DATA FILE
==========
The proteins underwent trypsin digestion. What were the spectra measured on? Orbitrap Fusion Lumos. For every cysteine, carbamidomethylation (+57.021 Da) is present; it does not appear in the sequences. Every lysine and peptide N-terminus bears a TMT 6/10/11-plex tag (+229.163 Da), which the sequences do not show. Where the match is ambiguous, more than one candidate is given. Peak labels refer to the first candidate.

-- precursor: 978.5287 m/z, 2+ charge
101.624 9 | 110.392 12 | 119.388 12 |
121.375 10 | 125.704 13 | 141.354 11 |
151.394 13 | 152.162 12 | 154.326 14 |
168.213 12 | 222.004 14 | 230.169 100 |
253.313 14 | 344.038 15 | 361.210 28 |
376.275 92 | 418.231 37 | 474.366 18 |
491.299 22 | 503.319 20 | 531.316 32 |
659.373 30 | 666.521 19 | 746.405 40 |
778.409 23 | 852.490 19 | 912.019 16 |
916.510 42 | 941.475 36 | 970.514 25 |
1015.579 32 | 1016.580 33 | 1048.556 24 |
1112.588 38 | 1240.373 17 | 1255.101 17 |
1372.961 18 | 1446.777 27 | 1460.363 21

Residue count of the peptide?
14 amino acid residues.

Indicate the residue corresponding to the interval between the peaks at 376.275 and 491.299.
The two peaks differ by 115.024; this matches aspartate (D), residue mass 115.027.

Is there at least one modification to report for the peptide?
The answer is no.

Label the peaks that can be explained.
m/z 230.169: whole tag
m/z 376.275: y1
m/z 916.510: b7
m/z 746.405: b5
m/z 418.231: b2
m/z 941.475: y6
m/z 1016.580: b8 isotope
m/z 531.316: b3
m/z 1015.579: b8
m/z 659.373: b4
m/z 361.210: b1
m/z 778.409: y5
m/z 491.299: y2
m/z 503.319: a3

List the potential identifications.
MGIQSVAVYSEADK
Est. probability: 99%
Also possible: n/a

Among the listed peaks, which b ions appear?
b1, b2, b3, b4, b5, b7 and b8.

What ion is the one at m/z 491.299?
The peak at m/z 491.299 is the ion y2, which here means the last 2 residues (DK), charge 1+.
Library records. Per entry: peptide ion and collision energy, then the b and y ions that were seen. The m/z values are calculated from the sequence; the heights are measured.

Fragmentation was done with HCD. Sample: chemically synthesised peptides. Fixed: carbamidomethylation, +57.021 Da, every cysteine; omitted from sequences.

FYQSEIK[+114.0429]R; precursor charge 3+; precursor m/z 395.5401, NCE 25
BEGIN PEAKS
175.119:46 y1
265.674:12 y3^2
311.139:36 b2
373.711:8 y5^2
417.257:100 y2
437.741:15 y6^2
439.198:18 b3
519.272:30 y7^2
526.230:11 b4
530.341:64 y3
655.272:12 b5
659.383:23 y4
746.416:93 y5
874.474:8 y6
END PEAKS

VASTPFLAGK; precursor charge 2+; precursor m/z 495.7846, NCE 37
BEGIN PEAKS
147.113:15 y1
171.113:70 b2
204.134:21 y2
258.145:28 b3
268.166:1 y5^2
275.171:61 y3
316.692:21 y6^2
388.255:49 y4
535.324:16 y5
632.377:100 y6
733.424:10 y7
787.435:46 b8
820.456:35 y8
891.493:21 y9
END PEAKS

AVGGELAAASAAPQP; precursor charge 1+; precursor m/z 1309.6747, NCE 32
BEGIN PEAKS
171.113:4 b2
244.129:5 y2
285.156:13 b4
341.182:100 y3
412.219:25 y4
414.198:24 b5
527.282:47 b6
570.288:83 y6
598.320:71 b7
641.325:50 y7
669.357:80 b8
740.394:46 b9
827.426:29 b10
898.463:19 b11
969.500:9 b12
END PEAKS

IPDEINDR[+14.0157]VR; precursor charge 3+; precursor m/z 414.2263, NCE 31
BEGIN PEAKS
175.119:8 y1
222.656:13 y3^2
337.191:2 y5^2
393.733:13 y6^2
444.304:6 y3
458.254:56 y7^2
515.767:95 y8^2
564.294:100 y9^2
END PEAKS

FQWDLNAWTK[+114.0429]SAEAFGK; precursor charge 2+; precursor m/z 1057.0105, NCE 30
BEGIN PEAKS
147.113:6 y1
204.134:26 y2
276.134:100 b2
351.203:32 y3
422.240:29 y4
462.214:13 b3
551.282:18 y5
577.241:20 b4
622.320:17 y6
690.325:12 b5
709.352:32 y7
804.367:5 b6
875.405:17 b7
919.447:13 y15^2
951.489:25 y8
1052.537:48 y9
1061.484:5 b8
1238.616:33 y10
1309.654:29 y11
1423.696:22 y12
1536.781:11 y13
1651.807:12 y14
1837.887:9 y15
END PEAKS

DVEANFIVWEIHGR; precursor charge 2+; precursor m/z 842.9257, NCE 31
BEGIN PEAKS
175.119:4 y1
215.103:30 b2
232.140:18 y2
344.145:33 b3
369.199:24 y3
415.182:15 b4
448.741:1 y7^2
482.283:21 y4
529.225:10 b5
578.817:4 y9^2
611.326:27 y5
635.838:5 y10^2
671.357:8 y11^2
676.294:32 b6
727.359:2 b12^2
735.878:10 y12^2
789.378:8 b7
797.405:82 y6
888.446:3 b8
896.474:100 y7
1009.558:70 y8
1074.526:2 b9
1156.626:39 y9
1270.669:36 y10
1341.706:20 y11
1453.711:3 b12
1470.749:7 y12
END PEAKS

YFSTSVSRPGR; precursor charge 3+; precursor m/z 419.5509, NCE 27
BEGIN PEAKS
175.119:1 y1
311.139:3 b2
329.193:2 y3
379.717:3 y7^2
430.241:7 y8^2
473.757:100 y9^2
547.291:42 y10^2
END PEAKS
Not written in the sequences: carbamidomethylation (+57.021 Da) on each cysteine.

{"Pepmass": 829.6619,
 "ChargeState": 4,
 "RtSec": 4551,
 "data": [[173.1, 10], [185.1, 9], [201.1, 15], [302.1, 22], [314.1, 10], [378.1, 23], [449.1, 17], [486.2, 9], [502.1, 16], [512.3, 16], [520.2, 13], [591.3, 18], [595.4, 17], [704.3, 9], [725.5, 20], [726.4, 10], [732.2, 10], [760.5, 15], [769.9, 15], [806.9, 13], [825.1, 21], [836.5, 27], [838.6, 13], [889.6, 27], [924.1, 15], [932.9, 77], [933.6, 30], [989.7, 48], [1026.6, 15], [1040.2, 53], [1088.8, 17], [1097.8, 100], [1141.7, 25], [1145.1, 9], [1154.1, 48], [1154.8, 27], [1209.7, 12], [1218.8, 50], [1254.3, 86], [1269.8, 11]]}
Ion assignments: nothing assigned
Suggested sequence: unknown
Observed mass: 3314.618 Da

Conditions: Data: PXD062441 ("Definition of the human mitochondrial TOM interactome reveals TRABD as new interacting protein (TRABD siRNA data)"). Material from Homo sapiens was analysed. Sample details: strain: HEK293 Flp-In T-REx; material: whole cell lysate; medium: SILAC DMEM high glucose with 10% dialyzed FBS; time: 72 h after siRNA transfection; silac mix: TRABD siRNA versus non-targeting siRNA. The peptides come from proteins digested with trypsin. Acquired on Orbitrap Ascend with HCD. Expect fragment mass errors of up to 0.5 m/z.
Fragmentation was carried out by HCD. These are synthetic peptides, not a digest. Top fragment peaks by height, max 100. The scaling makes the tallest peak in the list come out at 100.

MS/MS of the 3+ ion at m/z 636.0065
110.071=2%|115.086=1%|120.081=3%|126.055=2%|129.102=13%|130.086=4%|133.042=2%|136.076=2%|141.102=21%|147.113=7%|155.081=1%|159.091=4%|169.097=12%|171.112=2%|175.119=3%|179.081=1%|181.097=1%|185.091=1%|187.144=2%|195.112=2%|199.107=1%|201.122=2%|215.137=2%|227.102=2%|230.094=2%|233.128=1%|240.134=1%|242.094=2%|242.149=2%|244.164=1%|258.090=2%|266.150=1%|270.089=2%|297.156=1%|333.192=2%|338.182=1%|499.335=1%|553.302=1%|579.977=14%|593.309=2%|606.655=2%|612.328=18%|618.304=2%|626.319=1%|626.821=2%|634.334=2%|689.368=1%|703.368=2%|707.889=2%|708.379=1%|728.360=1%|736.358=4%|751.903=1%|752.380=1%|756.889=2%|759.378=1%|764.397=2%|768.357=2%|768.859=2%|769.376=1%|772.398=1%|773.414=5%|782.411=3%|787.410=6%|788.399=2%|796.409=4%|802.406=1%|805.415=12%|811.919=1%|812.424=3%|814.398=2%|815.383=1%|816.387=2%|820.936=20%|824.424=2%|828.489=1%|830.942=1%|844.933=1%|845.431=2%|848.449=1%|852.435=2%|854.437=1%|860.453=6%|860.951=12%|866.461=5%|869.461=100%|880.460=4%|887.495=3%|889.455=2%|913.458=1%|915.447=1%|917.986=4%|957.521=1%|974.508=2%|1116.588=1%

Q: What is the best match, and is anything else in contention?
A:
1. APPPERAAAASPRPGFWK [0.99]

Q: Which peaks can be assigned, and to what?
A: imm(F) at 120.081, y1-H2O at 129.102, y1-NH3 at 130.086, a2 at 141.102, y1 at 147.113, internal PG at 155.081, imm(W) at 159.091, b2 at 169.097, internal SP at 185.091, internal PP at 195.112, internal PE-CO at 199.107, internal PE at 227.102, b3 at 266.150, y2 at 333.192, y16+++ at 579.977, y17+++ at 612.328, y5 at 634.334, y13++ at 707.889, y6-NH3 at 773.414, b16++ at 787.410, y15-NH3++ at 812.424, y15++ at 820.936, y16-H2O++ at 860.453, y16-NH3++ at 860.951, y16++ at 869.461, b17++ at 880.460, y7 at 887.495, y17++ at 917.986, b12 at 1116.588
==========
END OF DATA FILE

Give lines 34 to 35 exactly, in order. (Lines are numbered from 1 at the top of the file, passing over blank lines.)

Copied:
m/z 778.409: y5
m/z 491.299: y2